Gwen Dyer: Barry Dangerfield
From the Eulogy delivered by Rev. Barry Dangerfield on behalf of the family
Gwen married Keith Dyer in 1948 and they sailed to Taskul, New Hanover, Papua New Guinea, where he was the Patrol Officer in Charge. Gwen learned to speak and write Pidgin fluently and enjoyed the respect of the indigenous people.
She quickly adapted to a house with a grass roof, walls woven from bamboo, frame bush timber, no fitted doors or windows, just spaces. Water was trapped from two sheets of galvanised iron flowing into an aircraft belly-tank. That shower caused a lot of fun and sometimes embarrassment when the Administrator came to visit. JK Murray was in the shower when the rose head came off causing a cascade of water and a crash against the unsupported flat iron divider. He was an environmentalist and he appreciated the effort they had made to develop eco-friendly measures on the station.
Gwen also learned to do the daily radio Schedule to Headquarters; ordering and issuing stores; keeping an eye on police prisoners, and the labour line. She filled in when Keith and the officers were away.
One of the distinguishing marks of Gwen was the fact that there was rarely anything that fazed her. During the 63 years of marriage they moved 16 times, including 12 places in PNG. They were filled with happy memories. There was a wealth of experience gained in places like Kavieng, Madang, Bogia, Hoskins, Goroka, Mendi and Port Moresby, to name but a handful. The older children had to be taught by correspondence, so that was fitted in between caring for the home with the ever faithful Karolina; catering for the unexpected and regular visitors and developing a herd of goats. She would use the milk and also slaughter one for meat. Visitors were known to ask for a second helping of lamb, Gwen having cooked it and served it so well.
Gwen’s circle of friends was ever expanding with people of all races and colour and religion, even prisoners. The list of visitors at Hoskins for the three years they were there was legendry, averaging nine a day with three a day to accommodate. Their home was like a motel with bed and breakfast, but often going for the full serve all day. Her greatest of many friends was Tina Leo, one of the Gangloff family who had befriended Keith 20 years earlier in Kokopo. Tina had a trade store, was the local baker, aand taught Gwen how to cook Chinese meals. She was a great help to Gwen when she had to entertain. Gwen and Tina maintained a beautiful 40-year friendship, and she often stayed at Salford Waters on her visits to Australia.
She loved the chance to travel with Keith and kept a sense of humour under trying circumstances. One day she was upset when her son Peter was given 100 lines to write out for a misdemeanour that Gwen thought was quite stupid. A few days later the teacher accepted a gift of some fish from Gwen and when he left, the fish was still on the door step. He was bluntly told by Gwen to write out 100 lines, “Thou shalt not leave fish to rot on the District Commissioner’s doorstep.”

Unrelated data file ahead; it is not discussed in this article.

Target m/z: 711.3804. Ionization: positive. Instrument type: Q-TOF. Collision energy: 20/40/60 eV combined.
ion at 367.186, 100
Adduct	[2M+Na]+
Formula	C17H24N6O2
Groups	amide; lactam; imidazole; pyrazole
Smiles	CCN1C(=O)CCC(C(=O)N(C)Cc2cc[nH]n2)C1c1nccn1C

They had 10 years at Port Moresby through self-government, independence, the marriage of their daughter, and the birth of their first grandchild, before retirement to Australia in the mid 1980s.
Gwen excelled in multiple sports and represented PNG in the South Pacific Games. Their children were all born in the PNG: Lynette in Kavieng, John and Peter in Madang, and Mark in the Lutheran Hospital Wapnamunda (Enga Province). They were home schooled by Gwen with correspondence lessons. John was only a few days old when a volcano was erupting near Bogia. Should the people be evacuated? Keith went off to assess the situation with a vulcanologist. Now, in the meantime, Gwen met a friend who was a charter pilot, and she and the baby arrived at the airport, but so did the vulcanologist. He had preference, so Gwen started home on a small pinnace which broke down at sea, and that was the start of a 10 hour horror trip by canoes and walking, arriving home tearfully and in the dark with a four-day-old baby.
The Queen’s coronation was celebrated in style in PNG and Gwen made a significant contribution to the big event. Gwen often accompanied Keith on patrol, and had many stories about snakes and crocodiles and other creatures. She was alone at Saidor shortly after Peter was born, while all the other expats and her two elder children were away at a picnic when the rain began to pelt down. It was impossible for the picnickers to get back over the flash flooded creek. There was a call for help, so Gwen gave an order to the police to release the prisoners to go and get the party home. They did and she never lost a prisoner.
She entered fully into community life, and made lasting friendships in the twelve coastal and highland station employment locations. When the Dyer family returned to Victoria Point, Gwen was active in service for Blue Care, Lifeline, the Victoria Point Uniting Church, Meals on Wheels and Neighbourhood Watch.
Gwen’s welcoming hugs, good humour and smile will be long remembered. Gwen will be greatly missed by her husband Keith, the extended family and her many friends.